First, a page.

Paper No. 33-0
SOURCES OF THE ESCUINTLA AND LA DEMOCRACIA DEBRIS AVALANCHES, GUATEMALA
SCHIEK, Cara G., Geology and Geography, Eastern Illinois Univ, Charleston, IL 61920, cara78@earthlink.net, CHESNER, Craig A., Geology and Geography, Eastern Illinois Univ, Charleston, IL 61920-3011, HALSOR, Sid P., Wilkes Univ, Dept GeoEnviron Science & Engineering, Wilkes-Barre, PA 18766, and BOROUGHS, Scott P., Geology, Washington State University, Pullman, WA 99164-6420

Two large debris avalanche deposits occur south of the Fuego Volcanic Complex on the coastal plain of Guatemala. The larger deposit, known as the Escuintla Debris Avalanche (EDA), is 27 km long by 18 km wide, and has an estimated volume of 9 km3. The La Democracia Debris Avalanche (LDDA) is 15 km long, 10 km wide, and about 2.4 km3 in volume. Previous studies have postulated that the source of the EDA was Meseta volcano, the northernmost vent of the Fuego Volcanic Complex. A steep east-facing scarp on Meseta presumably formed by sector collapse, generating the EDA. The scarp exposes a thick stratigraphic section of lavas and tephras that represents a significant portion of Meseta’s eruptive history. The LDDA, has been tentatively linked to either the Fuego or Acatenango volcanic complexes, although no obvious collapse scar has been identified. In order to identify the source volcano for each deposit, lava block samples collected from each deposit were compared to lavas sampled at Meseta volcano. Specifically, a suite of 27 consecutive lavas collected in the Meseta escarpment were compared petrographically and geochemically to 24 samples collected during a longitudinal traverse of the EDA, and 10 samples from the LDDA. The Meseta samples are mostly basaltic andesites and a few andesites, containing plagioclase, pyroxenes, and olivine. Samples collected from the EDA have a broader compositional range and are predominantly andesites and dacites. In addition, they have less olivine, and a few samples contain amphibole, quartz, and K-feldspar. On most geochemical plots the EDA samples form a distinct group, offset from the Meseta samples. Collectively, this data strongly suggests that the EDA did not originate from the scarp on Meseta volcano as previously proposed. Geochemical comparisons to other nearby volcanoes (Agua and Acatenango) will be made to assess which volcano collapsed to from the EDA. Samples from the much smaller LDDA suite are generally similar mineralogically and geochemically to the Meseta samples. Therefore, Meseta cannot be ruled out as a possible source for the LDDA, although its location precludes origin from the Meseta scarp. Data from Acatenango and Fuego volcanoes will be also be assessed to establish the most likely source for the LDDA.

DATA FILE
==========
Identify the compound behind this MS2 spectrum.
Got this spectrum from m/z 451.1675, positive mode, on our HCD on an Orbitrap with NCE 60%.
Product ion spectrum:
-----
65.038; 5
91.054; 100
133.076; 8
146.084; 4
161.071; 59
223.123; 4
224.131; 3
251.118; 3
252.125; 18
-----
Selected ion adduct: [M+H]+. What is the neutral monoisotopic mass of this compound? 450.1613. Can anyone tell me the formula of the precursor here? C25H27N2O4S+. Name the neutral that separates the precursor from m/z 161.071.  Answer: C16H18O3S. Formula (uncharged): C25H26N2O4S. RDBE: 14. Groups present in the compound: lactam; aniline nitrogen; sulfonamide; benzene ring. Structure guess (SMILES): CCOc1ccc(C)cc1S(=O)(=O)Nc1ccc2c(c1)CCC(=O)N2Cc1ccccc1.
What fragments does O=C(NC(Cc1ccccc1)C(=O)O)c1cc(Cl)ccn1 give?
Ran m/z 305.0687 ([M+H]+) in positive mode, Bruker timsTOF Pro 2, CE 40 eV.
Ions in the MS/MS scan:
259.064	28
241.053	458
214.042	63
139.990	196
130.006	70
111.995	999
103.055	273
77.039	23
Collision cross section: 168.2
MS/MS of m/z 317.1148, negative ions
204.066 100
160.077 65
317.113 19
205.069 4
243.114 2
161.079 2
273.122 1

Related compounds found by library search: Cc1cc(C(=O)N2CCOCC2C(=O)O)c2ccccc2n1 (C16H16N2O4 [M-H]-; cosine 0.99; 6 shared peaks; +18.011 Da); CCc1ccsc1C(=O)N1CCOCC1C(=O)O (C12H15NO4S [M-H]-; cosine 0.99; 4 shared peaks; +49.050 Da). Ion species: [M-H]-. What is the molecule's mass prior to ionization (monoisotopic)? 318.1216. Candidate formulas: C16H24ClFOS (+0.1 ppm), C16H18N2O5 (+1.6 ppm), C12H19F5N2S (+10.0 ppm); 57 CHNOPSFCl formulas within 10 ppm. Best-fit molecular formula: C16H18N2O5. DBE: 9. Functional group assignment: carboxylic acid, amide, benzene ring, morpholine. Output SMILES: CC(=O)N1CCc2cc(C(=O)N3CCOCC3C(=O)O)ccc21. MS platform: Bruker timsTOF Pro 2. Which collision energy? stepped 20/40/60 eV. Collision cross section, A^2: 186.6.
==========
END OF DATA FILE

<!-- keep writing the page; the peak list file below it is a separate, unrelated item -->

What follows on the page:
North-Central Section (36th) and Southeastern Section (51st), GSA Joint Annual Meeting (April 3–5, 2002)
Session No. 33--Booth# 19
Undergraduate Research (Posters)
Heritage Hall: East
1:00 PM-5:00 PM, Thursday, April 4, 2002
 

© Copyright 2002 The Geological Society of America (GSA), all rights reserved. Permission is hereby granted to the author(s) of this abstract to reproduce and distribute it freely, for noncommercial purposes. Permission is hereby granted to any individual scientist to download a single copy of this electronic file and reproduce up to 20 paper copies for noncommercial purposes advancing science and education, including classroom use, providing all reproductions include the complete content shown here, including the author information. All other forms of reproduction and/or transmittal are prohibited without written permission from GSA Copyright Permissions.